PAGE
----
Kejriwal extended his two years of paid leave from the IT department by another two years, this time without pay, and by 2005, he had run out of ways to avoid returning to government service. It was time to decide whether to be a social activist or a commissioner rank officer. Unsurprisingly—and much to his family’s dismay—Kejriwal chose activism. According to Kejriwal’s parents, his wife worried that he’d resigned too young to be eligible for any pension or gratuity.
“It was not surprising,” Kejriwal’s mother, Geeta Devi, told me. “But we couldn’t say anything, because he had gone very far in social work.”
Kejriwal’s secured position in the Indian government hadn’t exactly kept him silent during his four-year leave, but his departure swept away what few inhibitions remained. In July 2006, Kejriwal organised a two-week RTI awareness event at an indoor stadium in Delhi; every day, he stood at a counter for up to 10 hours, fielding questions from students, young lawyers and activists, and encouraging every visitor to file RTI applications. On the final day of the event, as Sisodia recalls it, Kejriwal was resting on a staircase when his phone rang. After a short conversation, he stood up and walked over to Sisodia. “He squeezed my shoulder,” Sisodia said, “and whispered into my ear, ‘I’m getting an award.’” Kejriwal had been given the Ramon Magsaysay Award, widely described as Asia’s Nobel Prize, for Eminent Leadership—“activating India’s right-to-information movement at the grassroots” and “empowering New Delhi’s poorest citizens to fight corruption by holding government answerable to the people”.
“After a few minutes,” Sisodia continued, “he was back at his counter as if nothing had happened.”
But as far as Kejriwal was concerned, each year brought less cause for celebration, while his displeasure with the government grew steadily more intense. The campaign for a national RTI act had been a great success, but in practice it had fallen far short of his hopes. For the better part of a decade, he had pushed for greater transparency, confident that the exposure of government malfeasance would put a massive dent in corruption. Citizens had indeed used RTI to uncover scams across the country, but it was clear to Kejriwal, who scrutinised the data on RTI implementation and interviewed information commissioners and hundreds of activists, that politicians and bureaucrats had found new methods to hide information and stall requests. Even those whose guilt was exposed too often evaded punishment, while cases of harassment and outright violence against citizens filing RTI requests grew in number: by the end of 2010, at least 10 RTI activists had been murdered.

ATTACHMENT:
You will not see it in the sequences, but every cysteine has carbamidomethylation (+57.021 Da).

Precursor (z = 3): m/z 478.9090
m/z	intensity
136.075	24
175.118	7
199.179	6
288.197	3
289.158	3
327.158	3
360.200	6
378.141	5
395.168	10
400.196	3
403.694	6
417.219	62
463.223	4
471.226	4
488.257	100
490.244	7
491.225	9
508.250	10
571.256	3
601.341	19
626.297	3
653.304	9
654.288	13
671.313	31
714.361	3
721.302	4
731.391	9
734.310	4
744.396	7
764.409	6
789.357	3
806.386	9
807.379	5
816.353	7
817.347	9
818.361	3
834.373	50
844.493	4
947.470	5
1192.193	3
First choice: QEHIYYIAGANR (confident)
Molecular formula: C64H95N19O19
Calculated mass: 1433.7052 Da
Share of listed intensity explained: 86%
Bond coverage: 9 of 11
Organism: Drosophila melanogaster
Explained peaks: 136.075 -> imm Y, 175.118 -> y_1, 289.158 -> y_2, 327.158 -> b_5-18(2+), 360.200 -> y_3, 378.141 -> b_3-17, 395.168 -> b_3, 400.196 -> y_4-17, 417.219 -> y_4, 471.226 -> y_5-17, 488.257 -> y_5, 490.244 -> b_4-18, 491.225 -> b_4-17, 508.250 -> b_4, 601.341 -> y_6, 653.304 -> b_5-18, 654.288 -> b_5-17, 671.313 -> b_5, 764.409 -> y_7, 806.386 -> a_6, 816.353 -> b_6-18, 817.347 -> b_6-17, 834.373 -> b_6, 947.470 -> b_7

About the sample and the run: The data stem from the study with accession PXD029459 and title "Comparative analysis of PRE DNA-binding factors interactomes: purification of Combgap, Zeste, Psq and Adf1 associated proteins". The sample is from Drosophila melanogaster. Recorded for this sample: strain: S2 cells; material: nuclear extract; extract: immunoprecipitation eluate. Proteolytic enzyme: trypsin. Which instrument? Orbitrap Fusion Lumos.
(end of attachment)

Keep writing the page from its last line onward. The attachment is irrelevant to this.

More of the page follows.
In Kejriwal’s mind, a new diagnosis began to take shape: stronger laws had no impact without stronger enforcement, and only a fool could expect the corrupt politicians and bureaucrats to punish their own kind.
JUST AS KEJRIWAL’S INTEREST in the Lokpal Bill grew out of frustration with the implementation of RTI, his first efforts at crafting a bill took place under the aegis of the NCPRI. In early September 2010, Kejriwal was appointed to head a five-member drafting committee, but after the first few meetings, there was little support for his move to bring the judiciary under the purview of the Lokpal. The other members pointed to the existing Judiciary Standards and Accountability Bill tabled in Parliament, but Kejriwal refused to relent and the meetings soon came to a halt.
Venkatesh Nayak, a senior member of the NCPRI who sat on the drafting committee, suggested that Kejriwal had never considered deviating from his own predetermined vision for the Lokpal. “I think he’s a person in a major hurry and sometimes it could be problematic,” Nayak said. “We told him, let’s not mix up everything in one bill, and he would say ‘I will take it into consideration.’ But he never did, which means he had his own plans, and he knew exactly what he was doing.”
Undeterred, Kejriwal continued to refine his own draft, and went searching for new prospective allies. In October, before Kejriwal had teamed up with Anna Hazare, he travelled to Uttarakhand to meet yoga guru Baba Ramdev, a televangelist and Ayurvedic tycoon with an enormous international following who had floated (and then quickly retracted) plans to launch his own political party earlier in 2010. Kejriwal met Ramdev in an auditorium on the campus of Ramdev’s sprawling yoga institute, and persuaded him to participate in a joint anti-corruption rally in Delhi. “I heard him telling Swamiji Maharaj, ‘I have a lot of information about why they don’t want to get rid of corruption,’” said Acharya Virendra Vikram, who heads the Delhi office of Ramdev’s Bharat Swabhiman (Trust). “Swamiji responded, ‘I am with you.’”